Finally, and most importantly, by using stored procedures, you allow for easy tuning of your queries without requiring a recompile of your code.  As a developer myself, I know that my queries are all perfect right off-the-bat.  Wink, wink.  But what if (God forbid) I wanted a DBA to perform a code review of my T-SQL?  If it’s a stored procedure being called from LinqToSql/EF, the DBA can pop out to the database and review my proc without me having to walk them through code on my machine, in Visual Studio.  That should be reason enough to convince you to root your data access in stored procedures.

NOTE: This review was written prior to the release of the .NET Framework 4.0.  Although several of the potential issues outlined in this chapter will be addressed in the .NET Framework 4.0, my recommendation for using stored procedures is still very valid.

Jason Marsell (Blog) is a software engineer from Denver, CO with over eleven years of architecture and development experience.  He is a Microsoft Certified Solution Developer, and the co-founder of Blue Orbit Technology Consulting.  He specializes in .NET programming, database design, web application development, web services (WCF/ASMX) and client-server applications.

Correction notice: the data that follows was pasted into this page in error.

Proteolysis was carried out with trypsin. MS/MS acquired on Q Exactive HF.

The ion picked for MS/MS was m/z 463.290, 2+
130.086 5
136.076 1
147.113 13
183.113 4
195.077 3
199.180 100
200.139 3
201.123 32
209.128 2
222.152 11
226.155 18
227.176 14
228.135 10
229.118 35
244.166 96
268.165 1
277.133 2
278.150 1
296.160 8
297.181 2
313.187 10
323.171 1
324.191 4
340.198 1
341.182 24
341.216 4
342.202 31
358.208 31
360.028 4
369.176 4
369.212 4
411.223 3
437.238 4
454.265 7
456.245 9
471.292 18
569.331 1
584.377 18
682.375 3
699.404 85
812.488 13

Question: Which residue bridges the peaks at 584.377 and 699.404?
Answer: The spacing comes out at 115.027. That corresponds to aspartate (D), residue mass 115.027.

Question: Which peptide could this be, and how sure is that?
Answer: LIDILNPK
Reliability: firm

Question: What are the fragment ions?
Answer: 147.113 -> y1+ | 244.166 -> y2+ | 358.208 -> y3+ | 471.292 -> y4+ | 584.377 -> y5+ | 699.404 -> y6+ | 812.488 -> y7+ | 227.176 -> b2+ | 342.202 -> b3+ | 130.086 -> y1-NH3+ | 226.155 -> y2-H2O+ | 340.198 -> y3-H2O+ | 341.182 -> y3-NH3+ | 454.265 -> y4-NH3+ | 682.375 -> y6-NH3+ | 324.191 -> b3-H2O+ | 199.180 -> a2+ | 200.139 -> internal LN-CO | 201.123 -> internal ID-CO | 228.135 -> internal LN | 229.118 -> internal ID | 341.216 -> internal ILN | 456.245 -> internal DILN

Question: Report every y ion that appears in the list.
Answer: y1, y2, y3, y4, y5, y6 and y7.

0 Responses to “Chapter 15 – LINQ to SQL and ADO.NET Entity Framework”

  1. Leave a Comment

Leave a Reply

Fill in your details below or click an icon to log in:

WordPress.com Logo

You are commenting using your WordPress.com account. Log Out /  Change )

Google+ photo

You are commenting using your Google+ account. Log Out /  Change )

Twitter picture

You are commenting using your Twitter account. Log Out /  Change )

Facebook photo

You are commenting using your Facebook account. Log Out /  Change )


Connecting to %s


Enter your email address to subscribe to this blog and receive notifications of new posts by email.

Join 11 other followers